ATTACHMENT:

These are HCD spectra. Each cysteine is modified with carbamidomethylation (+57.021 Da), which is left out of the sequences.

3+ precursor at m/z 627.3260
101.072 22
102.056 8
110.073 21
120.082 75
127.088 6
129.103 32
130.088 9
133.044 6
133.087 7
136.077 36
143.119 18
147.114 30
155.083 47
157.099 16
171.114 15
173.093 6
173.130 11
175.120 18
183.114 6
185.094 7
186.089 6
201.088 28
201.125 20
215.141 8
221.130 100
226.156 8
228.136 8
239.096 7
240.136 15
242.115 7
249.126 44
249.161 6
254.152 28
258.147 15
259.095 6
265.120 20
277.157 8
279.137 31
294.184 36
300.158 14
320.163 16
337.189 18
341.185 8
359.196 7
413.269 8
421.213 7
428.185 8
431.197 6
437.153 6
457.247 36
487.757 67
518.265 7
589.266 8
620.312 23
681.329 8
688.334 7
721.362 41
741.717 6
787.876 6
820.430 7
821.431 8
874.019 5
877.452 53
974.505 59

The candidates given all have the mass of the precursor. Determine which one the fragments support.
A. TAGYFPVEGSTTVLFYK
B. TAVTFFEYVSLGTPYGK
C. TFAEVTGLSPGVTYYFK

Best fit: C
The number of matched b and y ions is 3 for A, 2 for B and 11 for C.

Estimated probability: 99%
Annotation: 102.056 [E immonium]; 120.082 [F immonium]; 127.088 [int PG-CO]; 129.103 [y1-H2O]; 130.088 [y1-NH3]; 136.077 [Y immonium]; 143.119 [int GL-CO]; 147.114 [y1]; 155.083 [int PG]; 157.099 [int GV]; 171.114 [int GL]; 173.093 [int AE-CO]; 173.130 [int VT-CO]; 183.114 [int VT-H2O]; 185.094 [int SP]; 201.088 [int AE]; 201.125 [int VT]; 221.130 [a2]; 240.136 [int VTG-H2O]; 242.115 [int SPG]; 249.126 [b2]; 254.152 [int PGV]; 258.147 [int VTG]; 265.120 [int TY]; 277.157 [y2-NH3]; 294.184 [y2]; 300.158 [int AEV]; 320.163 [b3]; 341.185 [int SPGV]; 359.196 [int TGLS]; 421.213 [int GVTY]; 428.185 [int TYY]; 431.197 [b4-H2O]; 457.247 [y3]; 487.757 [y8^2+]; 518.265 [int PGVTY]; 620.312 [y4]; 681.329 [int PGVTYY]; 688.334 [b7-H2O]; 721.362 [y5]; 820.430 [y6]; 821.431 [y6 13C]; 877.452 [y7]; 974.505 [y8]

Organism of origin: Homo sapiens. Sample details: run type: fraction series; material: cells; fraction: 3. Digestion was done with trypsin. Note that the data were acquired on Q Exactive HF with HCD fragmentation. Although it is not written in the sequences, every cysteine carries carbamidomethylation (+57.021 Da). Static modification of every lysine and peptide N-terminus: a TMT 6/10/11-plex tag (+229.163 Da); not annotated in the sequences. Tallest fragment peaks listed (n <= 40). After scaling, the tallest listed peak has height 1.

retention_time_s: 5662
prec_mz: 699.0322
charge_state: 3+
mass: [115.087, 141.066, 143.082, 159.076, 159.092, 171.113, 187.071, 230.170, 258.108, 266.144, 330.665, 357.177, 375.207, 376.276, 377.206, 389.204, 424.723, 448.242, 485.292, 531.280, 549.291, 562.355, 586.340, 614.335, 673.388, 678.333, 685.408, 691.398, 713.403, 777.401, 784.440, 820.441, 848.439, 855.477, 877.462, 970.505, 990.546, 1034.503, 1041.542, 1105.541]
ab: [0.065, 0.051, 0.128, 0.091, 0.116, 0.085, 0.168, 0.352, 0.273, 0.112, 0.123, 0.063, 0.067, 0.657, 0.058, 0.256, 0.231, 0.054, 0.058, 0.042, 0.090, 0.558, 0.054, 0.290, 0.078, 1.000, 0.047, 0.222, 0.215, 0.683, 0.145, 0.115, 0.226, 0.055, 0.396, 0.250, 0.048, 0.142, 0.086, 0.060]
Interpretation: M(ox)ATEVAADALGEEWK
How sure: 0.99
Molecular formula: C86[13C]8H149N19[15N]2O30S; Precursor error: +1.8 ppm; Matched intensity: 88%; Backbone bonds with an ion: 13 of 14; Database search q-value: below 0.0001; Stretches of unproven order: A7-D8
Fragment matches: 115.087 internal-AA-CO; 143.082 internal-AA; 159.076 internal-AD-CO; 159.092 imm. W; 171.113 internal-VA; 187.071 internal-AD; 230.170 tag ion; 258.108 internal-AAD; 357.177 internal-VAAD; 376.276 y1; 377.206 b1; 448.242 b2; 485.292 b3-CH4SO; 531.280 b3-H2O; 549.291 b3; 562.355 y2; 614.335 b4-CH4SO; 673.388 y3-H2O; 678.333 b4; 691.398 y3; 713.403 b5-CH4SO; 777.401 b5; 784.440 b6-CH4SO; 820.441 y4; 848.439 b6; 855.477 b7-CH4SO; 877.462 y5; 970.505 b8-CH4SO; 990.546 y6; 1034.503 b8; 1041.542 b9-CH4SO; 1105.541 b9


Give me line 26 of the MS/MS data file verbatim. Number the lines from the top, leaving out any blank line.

215.141 8